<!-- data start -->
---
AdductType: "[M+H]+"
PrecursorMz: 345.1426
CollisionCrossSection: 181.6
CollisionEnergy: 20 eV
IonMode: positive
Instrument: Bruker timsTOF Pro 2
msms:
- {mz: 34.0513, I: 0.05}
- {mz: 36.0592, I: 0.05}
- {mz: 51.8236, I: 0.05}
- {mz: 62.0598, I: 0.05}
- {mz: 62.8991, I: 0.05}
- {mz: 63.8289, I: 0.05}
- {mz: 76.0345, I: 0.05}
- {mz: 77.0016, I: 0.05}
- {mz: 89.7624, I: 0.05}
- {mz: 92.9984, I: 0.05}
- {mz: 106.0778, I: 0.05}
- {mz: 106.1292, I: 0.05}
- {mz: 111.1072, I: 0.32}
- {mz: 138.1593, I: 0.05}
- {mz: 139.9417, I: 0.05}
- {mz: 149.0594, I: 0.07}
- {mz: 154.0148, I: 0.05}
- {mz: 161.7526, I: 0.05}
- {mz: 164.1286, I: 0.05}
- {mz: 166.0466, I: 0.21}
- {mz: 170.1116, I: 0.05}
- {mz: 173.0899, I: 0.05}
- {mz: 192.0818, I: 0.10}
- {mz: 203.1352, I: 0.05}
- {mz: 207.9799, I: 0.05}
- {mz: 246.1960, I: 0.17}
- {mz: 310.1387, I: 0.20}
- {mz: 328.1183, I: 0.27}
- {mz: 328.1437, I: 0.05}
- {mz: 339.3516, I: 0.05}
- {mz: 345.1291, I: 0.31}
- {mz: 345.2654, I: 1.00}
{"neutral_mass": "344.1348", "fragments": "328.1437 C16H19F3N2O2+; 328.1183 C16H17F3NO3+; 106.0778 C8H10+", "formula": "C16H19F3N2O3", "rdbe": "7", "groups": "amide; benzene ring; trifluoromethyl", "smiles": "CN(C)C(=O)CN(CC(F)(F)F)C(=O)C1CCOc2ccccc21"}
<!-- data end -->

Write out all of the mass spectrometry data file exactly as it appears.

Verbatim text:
---
AdductType: "[M+H]+"
PrecursorMz: 345.1426
CollisionCrossSection: 181.6
CollisionEnergy: 20 eV
IonMode: positive
Instrument: Bruker timsTOF Pro 2
msms:
- {mz: 34.0513, I: 0.05}
- {mz: 36.0592, I: 0.05}
- {mz: 51.8236, I: 0.05}
- {mz: 62.0598, I: 0.05}
- {mz: 62.8991, I: 0.05}
- {mz: 63.8289, I: 0.05}
- {mz: 76.0345, I: 0.05}
- {mz: 77.0016, I: 0.05}
- {mz: 89.7624, I: 0.05}
- {mz: 92.9984, I: 0.05}
- {mz: 106.0778, I: 0.05}
- {mz: 106.1292, I: 0.05}
- {mz: 111.1072, I: 0.32}
- {mz: 138.1593, I: 0.05}
- {mz: 139.9417, I: 0.05}
- {mz: 149.0594, I: 0.07}
- {mz: 154.0148, I: 0.05}
- {mz: 161.7526, I: 0.05}
- {mz: 164.1286, I: 0.05}
- {mz: 166.0466, I: 0.21}
- {mz: 170.1116, I: 0.05}
- {mz: 173.0899, I: 0.05}
- {mz: 192.0818, I: 0.10}
- {mz: 203.1352, I: 0.05}
- {mz: 207.9799, I: 0.05}
- {mz: 246.1960, I: 0.17}
- {mz: 310.1387, I: 0.20}
- {mz: 328.1183, I: 0.27}
- {mz: 328.1437, I: 0.05}
- {mz: 339.3516, I: 0.05}
- {mz: 345.1291, I: 0.31}
- {mz: 345.2654, I: 1.00}
{"neutral_mass": "344.1348", "fragments": "328.1437 C16H19F3N2O2+; 328.1183 C16H17F3NO3+; 106.0778 C8H10+", "formula": "C16H19F3N2O3", "rdbe": "7", "groups": "amide; benzene ring; trifluoromethyl", "smiles": "CN(C)C(=O)CN(CC(F)(F)F)C(=O)C1CCOc2ccccc21"}